Bringing visibility to vital stories

"There was no time to wonder whether I should enter or not, since I was told about it by my picture editor two days before the closing date," recalls Magali Delporte, the grant's first recipient, in 2001, with Unseen: Sport Without Sight, exploring the achievements of disabled athletes.

"I remember photocopying A3 prints at The Times and writing my application on the ferry on my way back from France," she says. "I submitted my entry on the closing day."

Winning the inaugural grant helped the French photojournalist fund five sports projects, and her work has since appeared in The Financial Times, Le Monde and Le Figaro.

"If you do a project off your own back, you should enter grants and awards," she says. "Not only does the grant bring financial help, it also helps to raise your visibility and get your stories published. After all, we don't want our work to stay hidden on a hard drive."
2001 Canon Female Photojournalist Grant recipient Magali Delporte.

Magali Delporte (2001)

Magali Delporte's career began in the late 90s and she won The Independent's Young Photographer of the Year award in 1999. She still works for The Independent and The Times, plus the French Ministry of National Education and Ministry of Culture.
Canon Female Photojournalist Grant recipient Catalina Martin-Chico at the 2017 Visa pour l'Image festival in Perpignan, France.

Franco-Spanish photojournalist Catalina Martin-Chico won the Canon Female Photojournalist Grant in 2017 for her work photographing Colombia's peacetime baby boom. © Mazen Saggar

Ninth time lucky

Unlike Magali, who won on her first attempt, Franco-Spanish photojournalist Catalina Martin-Chico proved that if at first you don't succeed, try and try again: she received the grant on her ninth attempt in 2017 with her images of a baby boom among former FARC insurgents in Colombia.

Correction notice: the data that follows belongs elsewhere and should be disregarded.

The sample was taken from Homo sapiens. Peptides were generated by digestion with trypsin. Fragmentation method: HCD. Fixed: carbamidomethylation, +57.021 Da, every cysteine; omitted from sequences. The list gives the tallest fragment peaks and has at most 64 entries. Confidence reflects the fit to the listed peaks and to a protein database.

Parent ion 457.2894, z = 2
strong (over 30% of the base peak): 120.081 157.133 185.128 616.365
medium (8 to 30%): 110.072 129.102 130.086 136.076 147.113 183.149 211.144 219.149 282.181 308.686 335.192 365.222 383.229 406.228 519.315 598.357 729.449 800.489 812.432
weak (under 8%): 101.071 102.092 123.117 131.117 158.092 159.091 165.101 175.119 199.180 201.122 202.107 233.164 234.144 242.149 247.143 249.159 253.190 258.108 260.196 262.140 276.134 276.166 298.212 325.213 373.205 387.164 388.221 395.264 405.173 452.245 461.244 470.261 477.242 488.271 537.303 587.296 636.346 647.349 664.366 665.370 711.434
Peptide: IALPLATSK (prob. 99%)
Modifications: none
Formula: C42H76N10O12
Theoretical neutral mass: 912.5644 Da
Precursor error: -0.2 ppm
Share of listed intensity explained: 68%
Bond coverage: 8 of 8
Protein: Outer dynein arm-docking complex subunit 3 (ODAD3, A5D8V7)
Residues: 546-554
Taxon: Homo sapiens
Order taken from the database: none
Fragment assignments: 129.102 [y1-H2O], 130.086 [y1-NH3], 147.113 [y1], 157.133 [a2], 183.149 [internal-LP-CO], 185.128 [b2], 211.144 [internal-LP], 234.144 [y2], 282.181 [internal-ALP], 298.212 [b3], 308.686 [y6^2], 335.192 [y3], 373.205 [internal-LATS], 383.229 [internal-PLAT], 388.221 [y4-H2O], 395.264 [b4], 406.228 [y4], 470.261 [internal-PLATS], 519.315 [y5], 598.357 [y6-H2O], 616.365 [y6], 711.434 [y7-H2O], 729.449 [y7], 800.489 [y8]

"The grant changed a lot of things," she says. "It brought huge visibility – not only for me, but for a story which many magazines didn't want to publish. When I started, I used my own money, which obviously only went so far. To tell the story post-conflict I had to go back. The grant gave me the chance to do that."

Catalina advises writing a "clear and accurate" proposal: "Feel how deeply you want to tell this story and you'll be convincing. You don't need to write a lot, but you need to explain why the story is important."
2017 Canon Female Photojournalist Grant recipient Catalina Martin-Chico.

Catalina Martin-Chico (2017)

Catalina Martin-Chico has been documenting life in Yemen and the Middle East since 2007. In 2011 she won the International Committee of the Red Cross (ICRC) Humanitarian Visa d'or Award for her coverage of the Yemeni Revolution.
She says becoming Canon Female Photojournalist of the year changed people's opinions of her. "It helped me gain respect within the industry. Women need that visibility, through showing strong work, and this is a chance to achieve that."